Friday, 10 January 2014

It's Christmas!

This post was originally written by Natasha Clarke and taken from her personal blog, which you can find here.

So Christmas is over once more. It’s been a month of overindulgence and excessiveness particularly with alcohol, made acceptable simply by using the phrase “It’s Christmas”. I’ll give you some examples:
  1. My Grandma replacing her morning tea with sherry
  2. My orange juice (alright 3 orange juices) containing more bubbly than fruity goodness.
  3. My friend drinking a whole bottle of wine on the train before arriving on New Year’s Eve. On his own.
These are things that are not normal in everyday life; if I started every day with a bucks fizz I’d have a serious problem. Yet, over Christmas, it is almost weird not to do these things. Thankfully it’s not just me; as a nation we drink 41% more in December than the monthly average. Furthermore, a recent survey of over 2000 adults by the British heart foundation (BHF) found that 58% of Britons think it is standard behaviour to drink by 1pm on Christmas day, and 16% want to have a tipple earlier, at 11am. I’m also guessing many of these first drinks will be top-ups from the night before, after a Christmas Eve spent drinking at the pub.

There are many explanations as to why we consume more alcohol: tradition, sociability and relaxation are an obvious handful. However, reasons may not always be so celebratory. For example the survey mentioned previously found that 9% of people drank so they did not feel left out of family celebrations, and this rises in the older generation, with 12% consuming alcohol on Christmas Day to fit in. I can emphasise this using a conversation my Grandma had with a teetotal family member- “You don’t drink?” – “I don’t like people who don’t drink, they’re boring”. Thankfully this didn’t lead to him reaching for the whiskey bottle, but pressure by others can be a core reason for non-drinkers changing their behaviour on this special day. Another reason for increased drinking is pressure and stress, with one in five of those surveyed by the BHF consuming more than they would usually to help them de-stress.
santa beer
What does this overconsumption mean? Starting with the bleak death statistics, figures in 2010 and 2011 where the underlying cause was alcohol and drugs were 13% above the daily average between December the 21st and January 19th. Some of these deaths are due to drink driving; in 2012 the Association of Chief Police Officers (ACPO) Christmas anti-drink and drug driving campaign showed 7123 drivers tested positive, failed or refused their breathalyser. Being over the limit significantly increases reaction times and therefore your risk of crashing. There is also the “holiday heart phenomenon”, this is the incidence of cardiac arrhythmias following excessive alcohol consumption, which most often occur on Mondays (e.g. after a particularly heavy weekend) or between Christmas and New Year’s Day. These are grave facts which may only affect a minority of us, but are extremely important to keep in mind.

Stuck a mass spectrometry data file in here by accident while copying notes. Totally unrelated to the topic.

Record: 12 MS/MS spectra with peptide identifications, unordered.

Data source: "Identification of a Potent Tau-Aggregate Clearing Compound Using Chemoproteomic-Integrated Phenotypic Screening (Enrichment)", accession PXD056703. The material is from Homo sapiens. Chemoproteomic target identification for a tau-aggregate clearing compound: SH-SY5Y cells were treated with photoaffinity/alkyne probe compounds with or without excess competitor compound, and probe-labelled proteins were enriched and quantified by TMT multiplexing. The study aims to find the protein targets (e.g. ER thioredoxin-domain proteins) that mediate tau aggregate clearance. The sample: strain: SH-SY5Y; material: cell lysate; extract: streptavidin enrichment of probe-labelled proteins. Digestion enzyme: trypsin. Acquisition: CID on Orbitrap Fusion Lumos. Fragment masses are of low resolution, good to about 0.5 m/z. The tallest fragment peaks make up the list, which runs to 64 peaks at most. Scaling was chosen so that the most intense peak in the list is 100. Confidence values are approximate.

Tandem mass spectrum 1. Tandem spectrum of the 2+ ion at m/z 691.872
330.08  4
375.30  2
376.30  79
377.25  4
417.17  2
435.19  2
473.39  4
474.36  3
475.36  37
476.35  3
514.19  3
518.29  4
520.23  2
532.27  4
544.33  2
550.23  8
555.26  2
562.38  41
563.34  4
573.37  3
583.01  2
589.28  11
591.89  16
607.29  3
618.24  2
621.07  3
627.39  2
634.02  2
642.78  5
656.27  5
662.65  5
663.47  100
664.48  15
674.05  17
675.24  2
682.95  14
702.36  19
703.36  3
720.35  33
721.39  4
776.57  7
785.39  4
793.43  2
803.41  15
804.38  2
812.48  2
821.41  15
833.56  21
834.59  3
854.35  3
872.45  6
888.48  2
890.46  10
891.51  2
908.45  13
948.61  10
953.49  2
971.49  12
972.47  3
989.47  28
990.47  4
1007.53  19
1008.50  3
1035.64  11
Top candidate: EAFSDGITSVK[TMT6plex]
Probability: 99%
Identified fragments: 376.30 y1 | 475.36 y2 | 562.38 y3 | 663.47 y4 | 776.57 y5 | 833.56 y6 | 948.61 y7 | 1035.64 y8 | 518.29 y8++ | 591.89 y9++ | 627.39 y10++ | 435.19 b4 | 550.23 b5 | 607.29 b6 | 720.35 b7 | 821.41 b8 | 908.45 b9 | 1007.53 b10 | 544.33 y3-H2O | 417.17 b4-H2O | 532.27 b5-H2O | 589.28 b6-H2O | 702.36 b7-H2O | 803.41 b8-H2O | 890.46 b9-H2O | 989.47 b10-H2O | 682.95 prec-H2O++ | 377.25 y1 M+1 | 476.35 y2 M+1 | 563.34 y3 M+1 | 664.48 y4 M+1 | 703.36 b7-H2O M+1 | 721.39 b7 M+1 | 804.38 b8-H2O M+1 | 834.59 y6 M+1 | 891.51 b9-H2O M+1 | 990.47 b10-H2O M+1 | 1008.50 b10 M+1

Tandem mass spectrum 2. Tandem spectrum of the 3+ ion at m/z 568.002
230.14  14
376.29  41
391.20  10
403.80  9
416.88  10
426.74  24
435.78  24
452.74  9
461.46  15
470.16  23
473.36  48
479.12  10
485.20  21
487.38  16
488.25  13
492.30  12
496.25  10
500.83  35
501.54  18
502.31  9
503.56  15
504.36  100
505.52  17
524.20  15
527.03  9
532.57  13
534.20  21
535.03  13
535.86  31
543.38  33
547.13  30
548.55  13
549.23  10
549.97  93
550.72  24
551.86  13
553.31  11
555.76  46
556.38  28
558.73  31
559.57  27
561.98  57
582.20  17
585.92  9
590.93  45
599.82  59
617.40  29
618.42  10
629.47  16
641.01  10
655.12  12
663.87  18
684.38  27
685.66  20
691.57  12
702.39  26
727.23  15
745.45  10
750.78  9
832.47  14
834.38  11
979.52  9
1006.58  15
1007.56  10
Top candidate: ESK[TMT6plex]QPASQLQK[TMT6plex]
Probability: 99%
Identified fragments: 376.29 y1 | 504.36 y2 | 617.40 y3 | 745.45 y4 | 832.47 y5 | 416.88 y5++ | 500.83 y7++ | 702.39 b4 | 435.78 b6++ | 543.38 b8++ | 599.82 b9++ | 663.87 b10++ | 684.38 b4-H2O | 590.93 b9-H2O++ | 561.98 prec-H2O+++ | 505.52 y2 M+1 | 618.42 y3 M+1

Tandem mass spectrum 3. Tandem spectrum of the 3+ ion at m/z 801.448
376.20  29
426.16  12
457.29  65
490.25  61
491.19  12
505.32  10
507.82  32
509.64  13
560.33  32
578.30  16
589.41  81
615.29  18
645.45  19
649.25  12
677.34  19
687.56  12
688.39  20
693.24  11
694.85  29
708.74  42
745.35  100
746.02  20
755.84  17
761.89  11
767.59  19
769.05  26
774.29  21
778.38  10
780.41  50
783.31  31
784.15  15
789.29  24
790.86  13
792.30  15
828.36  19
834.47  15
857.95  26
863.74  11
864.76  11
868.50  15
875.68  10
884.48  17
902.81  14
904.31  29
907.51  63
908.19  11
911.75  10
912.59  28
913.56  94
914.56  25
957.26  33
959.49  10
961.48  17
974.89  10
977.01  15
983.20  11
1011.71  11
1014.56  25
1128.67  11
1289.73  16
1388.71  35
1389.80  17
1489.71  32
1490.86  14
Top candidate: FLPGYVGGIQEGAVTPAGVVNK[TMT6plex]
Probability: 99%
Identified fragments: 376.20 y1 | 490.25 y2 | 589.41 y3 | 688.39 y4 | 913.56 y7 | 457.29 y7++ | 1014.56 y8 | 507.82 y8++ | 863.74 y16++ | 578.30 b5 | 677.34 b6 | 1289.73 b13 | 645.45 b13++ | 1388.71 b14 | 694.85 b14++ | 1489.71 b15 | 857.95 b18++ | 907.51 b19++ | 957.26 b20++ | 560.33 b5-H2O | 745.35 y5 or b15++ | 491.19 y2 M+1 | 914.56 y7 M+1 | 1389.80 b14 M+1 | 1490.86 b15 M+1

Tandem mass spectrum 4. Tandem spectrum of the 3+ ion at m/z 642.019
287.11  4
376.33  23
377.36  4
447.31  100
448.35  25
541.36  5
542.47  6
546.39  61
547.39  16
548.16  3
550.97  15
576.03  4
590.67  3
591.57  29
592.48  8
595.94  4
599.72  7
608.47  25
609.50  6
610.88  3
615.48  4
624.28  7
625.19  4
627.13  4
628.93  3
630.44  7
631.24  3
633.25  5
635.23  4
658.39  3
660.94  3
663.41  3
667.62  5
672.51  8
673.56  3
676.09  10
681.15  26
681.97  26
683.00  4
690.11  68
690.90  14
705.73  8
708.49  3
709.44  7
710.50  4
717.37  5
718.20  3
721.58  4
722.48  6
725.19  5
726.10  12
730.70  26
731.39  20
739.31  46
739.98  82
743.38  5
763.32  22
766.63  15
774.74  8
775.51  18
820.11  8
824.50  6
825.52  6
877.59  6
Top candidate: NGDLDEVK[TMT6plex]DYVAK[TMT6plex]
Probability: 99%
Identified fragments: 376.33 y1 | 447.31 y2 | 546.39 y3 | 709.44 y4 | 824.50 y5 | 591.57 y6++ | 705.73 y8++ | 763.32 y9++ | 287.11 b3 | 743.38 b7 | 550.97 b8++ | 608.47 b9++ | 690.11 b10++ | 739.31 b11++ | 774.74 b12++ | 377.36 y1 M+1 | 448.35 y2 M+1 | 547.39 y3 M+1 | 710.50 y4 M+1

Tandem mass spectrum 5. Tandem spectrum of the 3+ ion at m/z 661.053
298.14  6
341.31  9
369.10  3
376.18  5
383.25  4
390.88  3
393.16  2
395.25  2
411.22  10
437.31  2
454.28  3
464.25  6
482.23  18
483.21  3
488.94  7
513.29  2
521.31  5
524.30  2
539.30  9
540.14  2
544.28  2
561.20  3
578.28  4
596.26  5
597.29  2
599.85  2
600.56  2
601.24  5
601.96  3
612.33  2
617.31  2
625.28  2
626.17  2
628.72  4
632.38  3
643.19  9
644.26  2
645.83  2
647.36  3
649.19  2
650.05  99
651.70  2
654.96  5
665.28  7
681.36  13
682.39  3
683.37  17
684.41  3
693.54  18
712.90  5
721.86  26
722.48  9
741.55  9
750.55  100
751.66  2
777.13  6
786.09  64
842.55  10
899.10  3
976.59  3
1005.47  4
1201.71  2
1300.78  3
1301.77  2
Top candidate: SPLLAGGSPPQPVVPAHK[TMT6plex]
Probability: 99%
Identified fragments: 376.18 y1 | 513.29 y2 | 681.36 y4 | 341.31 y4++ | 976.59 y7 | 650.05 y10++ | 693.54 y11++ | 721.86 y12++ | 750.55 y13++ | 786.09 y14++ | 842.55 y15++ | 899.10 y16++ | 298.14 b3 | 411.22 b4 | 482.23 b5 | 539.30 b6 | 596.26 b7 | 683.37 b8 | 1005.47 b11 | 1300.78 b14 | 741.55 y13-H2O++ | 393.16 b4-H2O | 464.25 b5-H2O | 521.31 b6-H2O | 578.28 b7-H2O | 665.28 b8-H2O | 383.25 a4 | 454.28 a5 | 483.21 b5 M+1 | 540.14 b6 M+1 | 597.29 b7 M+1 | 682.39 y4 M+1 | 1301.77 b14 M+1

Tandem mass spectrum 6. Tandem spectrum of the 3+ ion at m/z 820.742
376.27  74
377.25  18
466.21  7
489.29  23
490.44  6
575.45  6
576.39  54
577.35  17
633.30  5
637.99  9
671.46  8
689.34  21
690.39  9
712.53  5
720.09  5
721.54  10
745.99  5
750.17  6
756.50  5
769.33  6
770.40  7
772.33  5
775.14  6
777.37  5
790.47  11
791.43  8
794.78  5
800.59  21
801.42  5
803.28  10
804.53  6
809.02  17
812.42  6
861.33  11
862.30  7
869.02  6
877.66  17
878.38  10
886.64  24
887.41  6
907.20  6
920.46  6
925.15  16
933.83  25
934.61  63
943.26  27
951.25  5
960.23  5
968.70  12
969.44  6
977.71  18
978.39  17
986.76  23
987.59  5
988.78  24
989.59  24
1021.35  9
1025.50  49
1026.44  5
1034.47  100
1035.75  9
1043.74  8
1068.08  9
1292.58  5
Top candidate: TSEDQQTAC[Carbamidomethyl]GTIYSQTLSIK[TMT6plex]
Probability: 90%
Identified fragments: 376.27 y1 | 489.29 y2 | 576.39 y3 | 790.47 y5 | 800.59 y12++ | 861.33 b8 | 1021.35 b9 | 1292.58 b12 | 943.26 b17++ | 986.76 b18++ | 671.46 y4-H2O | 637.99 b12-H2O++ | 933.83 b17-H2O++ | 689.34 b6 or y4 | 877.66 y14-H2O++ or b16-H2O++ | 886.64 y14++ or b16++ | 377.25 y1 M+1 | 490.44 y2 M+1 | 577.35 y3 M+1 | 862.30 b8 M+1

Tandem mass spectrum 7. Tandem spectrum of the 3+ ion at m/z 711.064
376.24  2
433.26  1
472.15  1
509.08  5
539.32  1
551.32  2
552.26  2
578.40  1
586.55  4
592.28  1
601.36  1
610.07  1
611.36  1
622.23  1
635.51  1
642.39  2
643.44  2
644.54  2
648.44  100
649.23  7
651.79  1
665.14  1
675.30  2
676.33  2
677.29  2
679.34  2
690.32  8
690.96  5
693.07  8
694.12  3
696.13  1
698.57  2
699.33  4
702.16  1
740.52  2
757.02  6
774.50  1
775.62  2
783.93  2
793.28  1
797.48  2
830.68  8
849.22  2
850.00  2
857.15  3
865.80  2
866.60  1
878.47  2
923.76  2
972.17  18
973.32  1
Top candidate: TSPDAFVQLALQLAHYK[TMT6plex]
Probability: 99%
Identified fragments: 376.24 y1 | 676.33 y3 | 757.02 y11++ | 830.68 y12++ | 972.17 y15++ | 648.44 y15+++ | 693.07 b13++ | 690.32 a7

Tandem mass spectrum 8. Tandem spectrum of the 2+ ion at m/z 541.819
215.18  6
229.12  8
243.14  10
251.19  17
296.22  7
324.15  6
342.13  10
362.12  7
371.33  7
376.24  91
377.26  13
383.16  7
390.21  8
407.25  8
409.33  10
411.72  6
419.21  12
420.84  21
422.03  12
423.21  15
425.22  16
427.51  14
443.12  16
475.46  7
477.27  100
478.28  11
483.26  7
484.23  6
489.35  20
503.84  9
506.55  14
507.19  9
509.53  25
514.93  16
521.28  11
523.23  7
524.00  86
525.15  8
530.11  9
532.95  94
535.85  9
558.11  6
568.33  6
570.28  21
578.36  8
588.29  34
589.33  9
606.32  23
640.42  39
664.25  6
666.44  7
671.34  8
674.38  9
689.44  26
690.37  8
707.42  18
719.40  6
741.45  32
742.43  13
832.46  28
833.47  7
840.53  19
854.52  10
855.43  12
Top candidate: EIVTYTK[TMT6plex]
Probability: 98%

Of course there are aspects of increased consumption likely to relate to all of us. Firstly there are the things we do when drunk that we wouldn’t usually, when the excitement of the festive period lead to illness, injuries or a night spent in a cell for being drunk and disorderly. To highlight this on Mad Friday Manchester Police used the hashtag #MadMancFriday on Twitter to expose some of the humiliating and regrettable things we get up to on the biggest night out before Christmas. Then there are long term effects on our body, a month of overindulgence leads to noticeable effects on our appearance. In particular I’m referring to the extra weight that slowly creeps up on us. We eat more, we don’t exercise, and we are too hung over to exercise. Although many of these calories are more attributable to the box of quality streets and the dozen mince pies, a lot of them can be due to alcohol’s empty calories. For example: three glasses of Buck’s fizz, one bottle of red wine, three beers, one baileys and one port equates to just under 2000 calories, nearly a woman’s daily allowance. It’s also around 25 units, more than the recommended allowance in a week for both males and females.

Obviously overindulgence is something of a normality when it comes to Christmas and New Year celebrations, and it definitely wouldn’t be as joyous if we spent our time calculating our units and calories, replacing our champagne with Schloer and our roasties with a salad. But, it’s fascinating just how much our behaviour can change depending on the time of year. All I can say is thank the lord for Dry Jan and post-Christmas diets.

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